Textbook Notes (280,000)
CA (170,000)
UVic (500)
COM (100)
COM 270 (10)
Chapter 10

COM 270 Chapter 10: PDF COM 270 Notes - Ch. 10


Department
Commerce
Course Code
COM 270
Professor
Graham Chris
Chapter
10

This preview shows half of the first page. to view the full 2 pages of the document.
long-term liabilities — significant for a number of different reasons,
making them a significance to users because they:
(i) will affect the company far into the future
(ii) may be unrecorded (ex. contractual commitments or possible
outcomes of litigation proceedings)
(iii) may have a significant impact on future operating results
-common long-term liabilities include:
(a) long-term loans
(b) bonds payable
(c) lease liabilities
(d) pensions & other post-employment benefit liabilities
(e) future income taxes (due to the timing difference between
what is recorded in the FS’s & what appears on the tax
report)
long-term loans/notes — usually paid with blended or balloon
payments
-part of the debt market
-mortgages: long-term debt with land, building, or piece of
equipment (capital asset) pledged as collateral or security for the
loan
financing agreement: agreement between the company
& lender, specifying the terms of the loan
generally shorter term length (1-5 years)
usually structured as an instalment loan
-instalment loans: loan principle repayments must be made
periodically, rather than at the end of the loan term, resulting
in blended payments
-blended payments: periodic payments consist of both
interest & principle components
total amount of payment is the same each period, but the
interest portion is reduced, as the principle is being repaid
loan amortization table shows how the loan is being payed off
over time, & which portion is interest & what portion is
paying off the principle amount
-balloon payment: a single, large payment at the end of
period
-must account for 2 basic transactions & keep track of interest
& principle amounts:
(i) initial borrowing - date loan is obtained:!
[debit Cash $$$]!
[credit Long-Term Loan/Mortgage Payable $$$]
(ii) periodic loan payment - made on payment dates: !
[debit Interest Expense $$$]!
[debit Long-Term Loan/Mortgage Payable $$$]!
[credit Cash $$$]
covenants: certain conditions or restrictions that the
borrower must meet during the loan period, in order to
protect the lender against the borrower defaulting on the
loan
-may be financial or non-financial
bonds — an alternative way for well-known companies to raise long-
tern funds, by selling bonds to multiple investors
-part of the debt market
-generally longer term length (5-40 years)
-allow to borrow money at a lower rate than the bank would
offer
-typically don’t have convents = allow company to be more
flexible
-public offering: open to all investors (individual &
institutional)
-private offering: open to only specific institutional investors
-indenture agreement: formal agreement between a borrower
(company) & lenders (investors/bond holders), that specifies how
the borrower is to pay back the lenders, & any conditions that
must be met while the bonds are outstanding
includes the bond’s face value, coupon rate, date of
maturity, date of interest payments, & collateral pledged
against it
-technically, by being called a bond, they are collateral backed
-debenture bond: are not backed by collateral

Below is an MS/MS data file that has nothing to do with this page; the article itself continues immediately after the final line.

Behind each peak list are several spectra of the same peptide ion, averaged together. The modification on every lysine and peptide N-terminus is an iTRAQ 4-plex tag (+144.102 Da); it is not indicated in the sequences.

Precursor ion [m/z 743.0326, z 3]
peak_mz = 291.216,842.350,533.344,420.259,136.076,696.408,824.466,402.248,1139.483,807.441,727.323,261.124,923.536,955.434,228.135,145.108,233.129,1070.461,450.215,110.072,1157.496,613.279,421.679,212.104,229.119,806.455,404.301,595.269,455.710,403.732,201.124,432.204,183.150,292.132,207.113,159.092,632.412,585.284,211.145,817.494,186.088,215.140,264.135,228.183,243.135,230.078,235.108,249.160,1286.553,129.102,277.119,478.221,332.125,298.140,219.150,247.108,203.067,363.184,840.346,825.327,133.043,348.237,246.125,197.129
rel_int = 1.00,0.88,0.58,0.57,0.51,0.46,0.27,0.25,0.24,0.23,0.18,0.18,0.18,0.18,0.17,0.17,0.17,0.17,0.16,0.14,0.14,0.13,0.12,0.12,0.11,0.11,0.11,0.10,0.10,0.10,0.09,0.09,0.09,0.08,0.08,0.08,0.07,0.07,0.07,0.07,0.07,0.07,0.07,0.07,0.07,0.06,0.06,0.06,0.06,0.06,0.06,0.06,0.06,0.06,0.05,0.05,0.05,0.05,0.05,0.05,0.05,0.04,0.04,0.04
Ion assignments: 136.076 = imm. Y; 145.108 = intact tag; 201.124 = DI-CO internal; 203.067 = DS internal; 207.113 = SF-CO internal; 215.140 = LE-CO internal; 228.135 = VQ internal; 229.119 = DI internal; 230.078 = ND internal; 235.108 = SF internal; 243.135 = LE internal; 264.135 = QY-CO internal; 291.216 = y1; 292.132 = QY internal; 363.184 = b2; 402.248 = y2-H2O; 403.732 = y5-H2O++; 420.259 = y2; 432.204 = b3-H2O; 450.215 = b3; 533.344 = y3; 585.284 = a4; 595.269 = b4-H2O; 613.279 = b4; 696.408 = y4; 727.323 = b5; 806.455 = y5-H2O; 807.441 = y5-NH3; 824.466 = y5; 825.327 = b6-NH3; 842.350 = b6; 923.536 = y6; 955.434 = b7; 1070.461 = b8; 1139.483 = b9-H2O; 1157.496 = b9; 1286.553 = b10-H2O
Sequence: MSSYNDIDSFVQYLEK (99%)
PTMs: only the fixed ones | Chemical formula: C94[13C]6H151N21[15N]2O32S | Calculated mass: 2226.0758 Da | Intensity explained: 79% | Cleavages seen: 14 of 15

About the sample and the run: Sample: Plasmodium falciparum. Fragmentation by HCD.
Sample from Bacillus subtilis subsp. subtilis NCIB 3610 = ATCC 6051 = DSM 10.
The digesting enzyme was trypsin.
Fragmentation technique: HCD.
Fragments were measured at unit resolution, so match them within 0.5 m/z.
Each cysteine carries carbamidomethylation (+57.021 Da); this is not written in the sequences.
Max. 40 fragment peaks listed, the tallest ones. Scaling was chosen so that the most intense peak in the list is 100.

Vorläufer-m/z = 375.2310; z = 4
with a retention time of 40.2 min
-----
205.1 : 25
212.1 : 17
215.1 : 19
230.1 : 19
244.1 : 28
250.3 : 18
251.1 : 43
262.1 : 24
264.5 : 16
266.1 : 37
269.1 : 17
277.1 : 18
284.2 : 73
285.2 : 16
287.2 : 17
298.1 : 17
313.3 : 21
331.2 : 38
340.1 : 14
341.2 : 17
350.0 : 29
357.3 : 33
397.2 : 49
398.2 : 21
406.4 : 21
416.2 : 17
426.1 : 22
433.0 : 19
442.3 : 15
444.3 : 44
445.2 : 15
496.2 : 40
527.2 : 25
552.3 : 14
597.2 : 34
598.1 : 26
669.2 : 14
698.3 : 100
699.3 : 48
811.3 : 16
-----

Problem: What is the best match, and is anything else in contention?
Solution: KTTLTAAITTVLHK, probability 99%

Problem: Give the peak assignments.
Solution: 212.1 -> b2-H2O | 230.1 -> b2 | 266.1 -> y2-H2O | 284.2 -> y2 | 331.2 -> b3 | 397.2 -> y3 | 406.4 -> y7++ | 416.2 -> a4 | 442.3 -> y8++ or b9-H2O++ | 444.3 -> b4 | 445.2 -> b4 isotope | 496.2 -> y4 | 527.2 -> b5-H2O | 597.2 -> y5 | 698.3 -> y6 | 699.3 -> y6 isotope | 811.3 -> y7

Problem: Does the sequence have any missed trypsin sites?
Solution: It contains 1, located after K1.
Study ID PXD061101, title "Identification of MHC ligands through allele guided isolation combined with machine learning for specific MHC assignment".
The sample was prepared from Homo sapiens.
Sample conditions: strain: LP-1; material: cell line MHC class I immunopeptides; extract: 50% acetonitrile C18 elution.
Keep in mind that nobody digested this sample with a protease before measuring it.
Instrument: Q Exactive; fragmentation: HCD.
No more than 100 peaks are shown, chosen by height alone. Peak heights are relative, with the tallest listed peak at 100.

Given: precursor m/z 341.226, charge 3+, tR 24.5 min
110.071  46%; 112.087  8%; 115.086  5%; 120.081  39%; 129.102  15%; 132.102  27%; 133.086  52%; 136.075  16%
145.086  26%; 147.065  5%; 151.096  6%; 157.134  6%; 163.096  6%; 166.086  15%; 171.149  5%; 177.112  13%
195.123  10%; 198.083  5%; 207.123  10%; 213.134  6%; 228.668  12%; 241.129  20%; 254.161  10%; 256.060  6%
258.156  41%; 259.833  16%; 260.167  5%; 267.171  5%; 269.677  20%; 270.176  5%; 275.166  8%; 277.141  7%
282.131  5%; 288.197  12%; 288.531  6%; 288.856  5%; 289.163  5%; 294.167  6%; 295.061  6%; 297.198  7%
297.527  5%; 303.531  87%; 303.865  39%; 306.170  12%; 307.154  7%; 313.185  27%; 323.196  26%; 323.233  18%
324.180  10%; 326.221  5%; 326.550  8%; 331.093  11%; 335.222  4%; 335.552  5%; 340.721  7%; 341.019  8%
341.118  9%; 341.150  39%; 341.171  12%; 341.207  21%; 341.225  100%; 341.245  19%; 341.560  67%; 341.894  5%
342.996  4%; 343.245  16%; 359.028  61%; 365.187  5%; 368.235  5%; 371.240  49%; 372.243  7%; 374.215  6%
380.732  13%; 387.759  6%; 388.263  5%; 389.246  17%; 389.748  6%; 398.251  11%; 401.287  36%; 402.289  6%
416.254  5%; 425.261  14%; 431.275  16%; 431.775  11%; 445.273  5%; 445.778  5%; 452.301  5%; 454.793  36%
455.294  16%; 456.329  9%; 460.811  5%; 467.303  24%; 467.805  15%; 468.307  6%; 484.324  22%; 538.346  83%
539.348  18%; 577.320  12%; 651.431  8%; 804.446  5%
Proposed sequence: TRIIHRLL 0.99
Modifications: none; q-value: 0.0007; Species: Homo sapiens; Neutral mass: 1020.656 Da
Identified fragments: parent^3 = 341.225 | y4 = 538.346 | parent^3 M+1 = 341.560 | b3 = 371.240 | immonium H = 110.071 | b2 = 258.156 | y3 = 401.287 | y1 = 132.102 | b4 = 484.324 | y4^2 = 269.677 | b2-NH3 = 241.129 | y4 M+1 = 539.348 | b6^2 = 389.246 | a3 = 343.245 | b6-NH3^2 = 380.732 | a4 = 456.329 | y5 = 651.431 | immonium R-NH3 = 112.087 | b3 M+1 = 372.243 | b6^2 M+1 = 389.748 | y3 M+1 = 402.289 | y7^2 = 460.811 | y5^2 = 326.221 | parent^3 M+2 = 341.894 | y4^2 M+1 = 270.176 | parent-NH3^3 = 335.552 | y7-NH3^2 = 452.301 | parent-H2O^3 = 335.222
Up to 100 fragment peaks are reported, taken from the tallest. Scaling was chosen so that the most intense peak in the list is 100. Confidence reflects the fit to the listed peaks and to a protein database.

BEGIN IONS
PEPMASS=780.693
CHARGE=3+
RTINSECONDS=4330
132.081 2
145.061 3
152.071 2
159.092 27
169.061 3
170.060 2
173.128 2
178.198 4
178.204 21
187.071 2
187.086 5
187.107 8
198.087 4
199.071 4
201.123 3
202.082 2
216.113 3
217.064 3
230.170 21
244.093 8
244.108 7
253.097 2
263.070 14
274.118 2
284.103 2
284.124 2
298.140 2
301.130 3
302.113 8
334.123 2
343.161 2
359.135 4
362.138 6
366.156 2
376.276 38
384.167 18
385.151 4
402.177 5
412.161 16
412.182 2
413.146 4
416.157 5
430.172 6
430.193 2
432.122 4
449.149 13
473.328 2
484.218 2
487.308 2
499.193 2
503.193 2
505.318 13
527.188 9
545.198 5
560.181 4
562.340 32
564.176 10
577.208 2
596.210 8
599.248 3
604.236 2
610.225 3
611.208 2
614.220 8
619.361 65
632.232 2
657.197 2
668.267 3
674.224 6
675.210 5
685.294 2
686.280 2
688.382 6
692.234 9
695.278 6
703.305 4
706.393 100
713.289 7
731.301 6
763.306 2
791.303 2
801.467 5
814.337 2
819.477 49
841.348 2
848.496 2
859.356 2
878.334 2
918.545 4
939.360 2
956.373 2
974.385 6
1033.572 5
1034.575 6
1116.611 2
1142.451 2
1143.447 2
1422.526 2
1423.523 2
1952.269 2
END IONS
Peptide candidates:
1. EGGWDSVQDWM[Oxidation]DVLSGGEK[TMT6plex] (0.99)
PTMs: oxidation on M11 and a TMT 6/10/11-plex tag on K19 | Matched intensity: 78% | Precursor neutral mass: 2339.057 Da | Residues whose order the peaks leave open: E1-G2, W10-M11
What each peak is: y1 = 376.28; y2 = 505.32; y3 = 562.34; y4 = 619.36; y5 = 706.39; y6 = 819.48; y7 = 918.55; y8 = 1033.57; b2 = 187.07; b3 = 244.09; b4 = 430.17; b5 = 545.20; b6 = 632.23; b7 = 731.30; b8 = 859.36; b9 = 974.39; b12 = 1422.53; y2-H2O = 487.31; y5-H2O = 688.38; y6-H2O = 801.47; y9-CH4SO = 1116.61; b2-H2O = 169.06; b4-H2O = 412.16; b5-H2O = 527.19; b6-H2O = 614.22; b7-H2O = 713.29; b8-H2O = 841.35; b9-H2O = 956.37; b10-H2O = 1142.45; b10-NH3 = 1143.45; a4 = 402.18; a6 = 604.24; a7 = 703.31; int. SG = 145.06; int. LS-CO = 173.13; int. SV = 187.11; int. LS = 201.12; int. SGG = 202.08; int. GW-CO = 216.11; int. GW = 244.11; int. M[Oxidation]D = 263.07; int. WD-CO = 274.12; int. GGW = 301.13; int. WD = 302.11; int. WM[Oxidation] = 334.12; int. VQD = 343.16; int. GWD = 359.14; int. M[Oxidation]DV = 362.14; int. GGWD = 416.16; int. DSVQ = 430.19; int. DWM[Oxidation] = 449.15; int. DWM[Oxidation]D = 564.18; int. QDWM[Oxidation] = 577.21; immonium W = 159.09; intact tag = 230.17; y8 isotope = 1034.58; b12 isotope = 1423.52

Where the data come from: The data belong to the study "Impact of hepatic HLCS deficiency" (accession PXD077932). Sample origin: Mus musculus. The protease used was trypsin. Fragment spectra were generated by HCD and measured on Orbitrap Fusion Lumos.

offer a higher interest rate because of their greater risk
-convertible bonds: bonds with special provisions, allowing
them to be exchanged for a specified number of common shares
(usually at the holders choice)
-bearer bond: not registered to the owner (no name on the
bond)
-registered bond: has the owner’s name on it
-bond pricing is determined by 2 factors:
(1) PV of principle amount
(2) PV of remaining interest payments owed
influenced by the effective (market) interest rate
-market rate > coupon rate = sell at a discount
-market rate = coupon rate = sell at par (face) value
-market rate < coupon rate = sell at a premium
leases — long-term rental agreement, as an alternative to
purchasing an asset
-lease agreement: one party (the lessor) buys the asset, & the
second party (the lessee) makes periodic payments in exchange
for use of the asset over the lease term
-two categories of leases, influencing how they are accounted for:
(1) finance leases: the risks & rewards of ownership of the
leased asset has been transferred from the lessor to the
lessee
the lease is for a major part of the asset’s useful life
treated like an asset with liabilities, which are
capitalized
is effectively a financing agreement with instalments
asset is recorded at its cost (measured at the PV of
future lease payments) on the statement of FP
obligation to lessor is recorded as non-current liability
on FP
repayment of principle & interest expense is
recognized over the term of the lease
depreciation expense is recorded
qualifies as a finance lease of all following criteria is
met:
(i) the lease transfers ownership of the asset to the
lease by the end of the lease term
(ii) the lease term is the major part of the asset’s
economic life
(iii) the asset is essentially being paid for through its
lease payments
(iv) asset is of such a specialized nature, that
without major modifications, only the lessee
can use it
(2) operating leases: the lease term is a relatively short
period of time (compared to the asset’s life)
treated as an operating expense
lessee is not buying, but renting the asset
payments are only recorded as a rent expense
the asset itself, or any liability, depreciation, interest
expense, or repayment of principle is recoded
default position if doesn’t meet definition of a finance
lease
COM 270 - Chapter 10: Long-Term Liabilities
You're Reading a Preview

Unlock to view full version